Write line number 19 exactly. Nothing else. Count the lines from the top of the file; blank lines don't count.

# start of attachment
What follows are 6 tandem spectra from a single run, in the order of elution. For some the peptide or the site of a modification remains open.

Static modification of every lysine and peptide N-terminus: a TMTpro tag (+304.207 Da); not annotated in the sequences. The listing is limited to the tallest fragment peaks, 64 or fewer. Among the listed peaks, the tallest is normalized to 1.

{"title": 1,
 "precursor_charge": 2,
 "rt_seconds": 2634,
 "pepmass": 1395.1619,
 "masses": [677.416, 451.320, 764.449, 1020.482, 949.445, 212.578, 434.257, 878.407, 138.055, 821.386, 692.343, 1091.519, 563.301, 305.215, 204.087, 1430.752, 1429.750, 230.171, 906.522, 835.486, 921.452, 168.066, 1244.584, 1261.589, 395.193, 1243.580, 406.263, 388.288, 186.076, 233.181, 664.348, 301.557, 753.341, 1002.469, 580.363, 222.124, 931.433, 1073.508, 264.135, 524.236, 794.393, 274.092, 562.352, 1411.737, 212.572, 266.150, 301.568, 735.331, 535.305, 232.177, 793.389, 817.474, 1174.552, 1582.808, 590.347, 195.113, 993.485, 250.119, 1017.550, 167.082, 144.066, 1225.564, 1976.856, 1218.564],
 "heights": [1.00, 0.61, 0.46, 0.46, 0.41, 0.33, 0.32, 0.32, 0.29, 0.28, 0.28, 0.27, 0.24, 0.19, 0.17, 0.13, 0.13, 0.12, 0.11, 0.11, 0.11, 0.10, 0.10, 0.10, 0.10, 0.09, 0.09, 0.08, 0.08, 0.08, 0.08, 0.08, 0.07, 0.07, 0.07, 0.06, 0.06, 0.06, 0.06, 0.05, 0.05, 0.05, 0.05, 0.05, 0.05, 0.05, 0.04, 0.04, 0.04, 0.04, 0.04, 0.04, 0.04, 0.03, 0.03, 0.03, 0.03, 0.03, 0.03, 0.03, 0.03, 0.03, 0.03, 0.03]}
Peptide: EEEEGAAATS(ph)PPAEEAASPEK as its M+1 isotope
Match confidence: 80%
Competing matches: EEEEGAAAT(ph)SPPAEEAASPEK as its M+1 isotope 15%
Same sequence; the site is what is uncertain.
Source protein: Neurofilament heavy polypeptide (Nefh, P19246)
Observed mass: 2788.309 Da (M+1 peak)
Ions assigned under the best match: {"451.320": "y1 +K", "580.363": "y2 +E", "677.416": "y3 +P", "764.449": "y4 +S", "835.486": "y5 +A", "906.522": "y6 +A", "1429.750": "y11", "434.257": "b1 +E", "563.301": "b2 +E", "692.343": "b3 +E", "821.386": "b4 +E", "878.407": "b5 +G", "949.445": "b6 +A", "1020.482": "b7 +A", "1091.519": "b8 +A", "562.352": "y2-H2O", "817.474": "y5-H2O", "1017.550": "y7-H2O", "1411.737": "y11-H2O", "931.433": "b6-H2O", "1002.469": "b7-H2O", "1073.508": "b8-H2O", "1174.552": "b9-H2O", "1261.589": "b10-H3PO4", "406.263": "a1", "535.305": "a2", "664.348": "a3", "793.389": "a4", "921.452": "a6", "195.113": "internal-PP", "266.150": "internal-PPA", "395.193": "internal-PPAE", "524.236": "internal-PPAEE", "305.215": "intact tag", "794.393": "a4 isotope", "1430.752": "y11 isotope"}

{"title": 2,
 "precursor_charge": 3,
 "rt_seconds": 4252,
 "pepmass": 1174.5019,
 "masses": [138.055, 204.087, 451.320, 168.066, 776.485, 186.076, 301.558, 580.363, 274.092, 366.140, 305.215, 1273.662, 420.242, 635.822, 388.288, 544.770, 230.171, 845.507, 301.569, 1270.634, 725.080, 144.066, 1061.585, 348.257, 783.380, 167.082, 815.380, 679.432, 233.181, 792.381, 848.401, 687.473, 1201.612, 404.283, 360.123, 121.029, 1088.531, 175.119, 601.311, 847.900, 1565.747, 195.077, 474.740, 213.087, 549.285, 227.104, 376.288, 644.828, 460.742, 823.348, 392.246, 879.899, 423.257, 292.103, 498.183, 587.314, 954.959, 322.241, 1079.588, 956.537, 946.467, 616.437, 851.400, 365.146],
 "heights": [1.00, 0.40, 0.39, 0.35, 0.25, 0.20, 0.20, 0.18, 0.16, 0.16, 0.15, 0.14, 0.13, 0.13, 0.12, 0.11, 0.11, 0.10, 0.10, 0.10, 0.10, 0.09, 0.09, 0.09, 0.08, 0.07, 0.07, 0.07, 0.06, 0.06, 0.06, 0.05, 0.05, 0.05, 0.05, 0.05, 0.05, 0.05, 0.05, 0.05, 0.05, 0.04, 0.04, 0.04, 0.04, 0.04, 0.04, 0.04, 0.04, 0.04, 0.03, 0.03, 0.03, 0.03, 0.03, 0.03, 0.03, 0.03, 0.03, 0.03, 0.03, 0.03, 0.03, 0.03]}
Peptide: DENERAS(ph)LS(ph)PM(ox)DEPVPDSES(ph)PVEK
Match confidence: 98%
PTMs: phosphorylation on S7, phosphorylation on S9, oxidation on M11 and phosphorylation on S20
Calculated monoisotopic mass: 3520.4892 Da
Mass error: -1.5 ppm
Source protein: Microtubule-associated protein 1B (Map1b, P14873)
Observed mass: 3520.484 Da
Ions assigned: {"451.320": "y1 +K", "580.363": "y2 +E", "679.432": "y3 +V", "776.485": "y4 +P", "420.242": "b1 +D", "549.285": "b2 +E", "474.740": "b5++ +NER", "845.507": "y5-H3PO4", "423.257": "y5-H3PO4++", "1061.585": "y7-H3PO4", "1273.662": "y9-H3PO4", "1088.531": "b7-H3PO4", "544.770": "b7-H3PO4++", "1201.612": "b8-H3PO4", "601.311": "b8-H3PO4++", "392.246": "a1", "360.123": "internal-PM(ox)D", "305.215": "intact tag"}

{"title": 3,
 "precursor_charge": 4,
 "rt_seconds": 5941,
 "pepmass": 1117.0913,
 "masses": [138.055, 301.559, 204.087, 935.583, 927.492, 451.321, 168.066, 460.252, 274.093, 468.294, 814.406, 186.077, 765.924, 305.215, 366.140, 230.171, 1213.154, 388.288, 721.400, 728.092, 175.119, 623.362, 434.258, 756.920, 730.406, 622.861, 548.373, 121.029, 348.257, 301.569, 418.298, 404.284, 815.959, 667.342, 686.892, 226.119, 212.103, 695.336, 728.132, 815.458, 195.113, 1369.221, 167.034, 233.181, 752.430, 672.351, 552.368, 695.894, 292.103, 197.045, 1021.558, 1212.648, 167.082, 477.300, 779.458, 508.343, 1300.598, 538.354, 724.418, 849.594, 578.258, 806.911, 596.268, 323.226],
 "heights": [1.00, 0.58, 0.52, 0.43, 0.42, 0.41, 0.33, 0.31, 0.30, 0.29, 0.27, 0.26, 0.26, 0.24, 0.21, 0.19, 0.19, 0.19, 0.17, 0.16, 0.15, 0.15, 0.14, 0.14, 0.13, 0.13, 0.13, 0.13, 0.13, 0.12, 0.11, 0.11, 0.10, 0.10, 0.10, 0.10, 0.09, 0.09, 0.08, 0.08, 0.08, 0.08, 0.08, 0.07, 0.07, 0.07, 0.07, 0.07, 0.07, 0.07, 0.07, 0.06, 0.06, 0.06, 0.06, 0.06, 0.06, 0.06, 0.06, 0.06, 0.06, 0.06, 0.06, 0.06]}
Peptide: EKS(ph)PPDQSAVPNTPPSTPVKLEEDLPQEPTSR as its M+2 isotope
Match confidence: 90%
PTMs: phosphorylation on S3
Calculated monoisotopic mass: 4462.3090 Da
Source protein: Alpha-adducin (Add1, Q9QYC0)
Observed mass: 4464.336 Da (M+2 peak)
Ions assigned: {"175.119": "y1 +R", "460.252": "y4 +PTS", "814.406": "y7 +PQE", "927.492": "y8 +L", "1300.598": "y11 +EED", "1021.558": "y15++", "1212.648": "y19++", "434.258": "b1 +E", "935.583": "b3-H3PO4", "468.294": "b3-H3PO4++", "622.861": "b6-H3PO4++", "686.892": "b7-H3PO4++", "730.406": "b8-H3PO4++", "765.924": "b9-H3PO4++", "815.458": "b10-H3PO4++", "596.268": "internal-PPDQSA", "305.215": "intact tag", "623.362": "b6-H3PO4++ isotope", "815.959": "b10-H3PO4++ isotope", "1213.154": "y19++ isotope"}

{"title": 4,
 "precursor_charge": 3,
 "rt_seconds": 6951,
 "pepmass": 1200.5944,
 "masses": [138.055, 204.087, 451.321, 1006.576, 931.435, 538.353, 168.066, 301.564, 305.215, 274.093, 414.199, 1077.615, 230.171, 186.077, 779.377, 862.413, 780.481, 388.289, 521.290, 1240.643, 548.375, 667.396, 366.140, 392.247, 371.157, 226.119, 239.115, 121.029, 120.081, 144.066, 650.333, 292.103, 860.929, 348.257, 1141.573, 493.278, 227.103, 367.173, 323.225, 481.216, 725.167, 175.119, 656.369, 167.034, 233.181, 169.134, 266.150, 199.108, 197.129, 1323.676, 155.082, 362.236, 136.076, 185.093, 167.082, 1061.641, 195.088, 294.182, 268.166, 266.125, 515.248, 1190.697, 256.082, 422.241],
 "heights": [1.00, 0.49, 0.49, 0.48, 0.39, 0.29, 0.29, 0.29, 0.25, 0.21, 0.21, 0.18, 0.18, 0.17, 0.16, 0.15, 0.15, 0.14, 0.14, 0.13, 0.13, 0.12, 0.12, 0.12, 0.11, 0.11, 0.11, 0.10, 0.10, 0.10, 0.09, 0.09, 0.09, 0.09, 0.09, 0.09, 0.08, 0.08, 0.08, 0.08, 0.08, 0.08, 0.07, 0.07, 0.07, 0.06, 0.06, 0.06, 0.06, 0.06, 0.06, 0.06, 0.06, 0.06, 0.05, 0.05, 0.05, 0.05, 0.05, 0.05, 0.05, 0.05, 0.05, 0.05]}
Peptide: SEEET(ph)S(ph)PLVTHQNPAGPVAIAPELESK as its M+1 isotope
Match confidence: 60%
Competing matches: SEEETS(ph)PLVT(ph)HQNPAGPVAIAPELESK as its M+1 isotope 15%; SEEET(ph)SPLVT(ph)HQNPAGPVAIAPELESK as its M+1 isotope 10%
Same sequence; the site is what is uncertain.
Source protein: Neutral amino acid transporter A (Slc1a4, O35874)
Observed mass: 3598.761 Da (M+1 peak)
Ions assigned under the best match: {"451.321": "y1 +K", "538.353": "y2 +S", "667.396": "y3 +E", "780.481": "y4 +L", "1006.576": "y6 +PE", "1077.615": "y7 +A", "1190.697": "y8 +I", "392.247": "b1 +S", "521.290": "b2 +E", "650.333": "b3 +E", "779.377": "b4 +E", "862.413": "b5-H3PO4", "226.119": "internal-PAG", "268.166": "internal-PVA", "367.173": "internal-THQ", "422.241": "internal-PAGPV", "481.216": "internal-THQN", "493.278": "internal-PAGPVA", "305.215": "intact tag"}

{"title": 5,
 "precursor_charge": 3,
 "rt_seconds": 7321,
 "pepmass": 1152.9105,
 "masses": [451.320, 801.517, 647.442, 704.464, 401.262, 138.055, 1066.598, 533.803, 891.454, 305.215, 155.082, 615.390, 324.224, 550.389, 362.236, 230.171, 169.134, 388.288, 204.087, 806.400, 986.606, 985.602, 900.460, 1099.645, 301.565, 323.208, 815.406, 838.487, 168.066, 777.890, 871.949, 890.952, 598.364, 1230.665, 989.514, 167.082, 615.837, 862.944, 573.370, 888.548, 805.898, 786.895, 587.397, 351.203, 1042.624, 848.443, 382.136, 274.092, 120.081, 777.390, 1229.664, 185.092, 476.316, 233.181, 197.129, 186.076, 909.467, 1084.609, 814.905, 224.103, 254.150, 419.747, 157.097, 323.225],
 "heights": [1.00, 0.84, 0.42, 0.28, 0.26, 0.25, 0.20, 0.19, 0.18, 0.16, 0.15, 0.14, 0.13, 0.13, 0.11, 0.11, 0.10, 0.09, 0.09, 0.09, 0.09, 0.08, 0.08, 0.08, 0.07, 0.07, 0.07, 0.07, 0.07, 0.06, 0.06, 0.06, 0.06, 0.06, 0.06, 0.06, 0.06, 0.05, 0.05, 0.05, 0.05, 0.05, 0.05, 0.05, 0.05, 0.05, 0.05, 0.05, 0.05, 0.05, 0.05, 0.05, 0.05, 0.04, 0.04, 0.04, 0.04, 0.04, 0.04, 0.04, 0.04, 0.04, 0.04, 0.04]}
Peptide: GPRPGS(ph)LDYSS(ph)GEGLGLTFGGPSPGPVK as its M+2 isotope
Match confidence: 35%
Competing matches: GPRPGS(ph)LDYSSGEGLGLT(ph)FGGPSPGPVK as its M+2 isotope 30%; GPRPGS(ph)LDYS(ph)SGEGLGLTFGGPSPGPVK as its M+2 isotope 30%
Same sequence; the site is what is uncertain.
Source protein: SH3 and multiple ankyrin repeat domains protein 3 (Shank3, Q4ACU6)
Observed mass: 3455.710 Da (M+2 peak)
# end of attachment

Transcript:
 "pepmass": 1174.5019,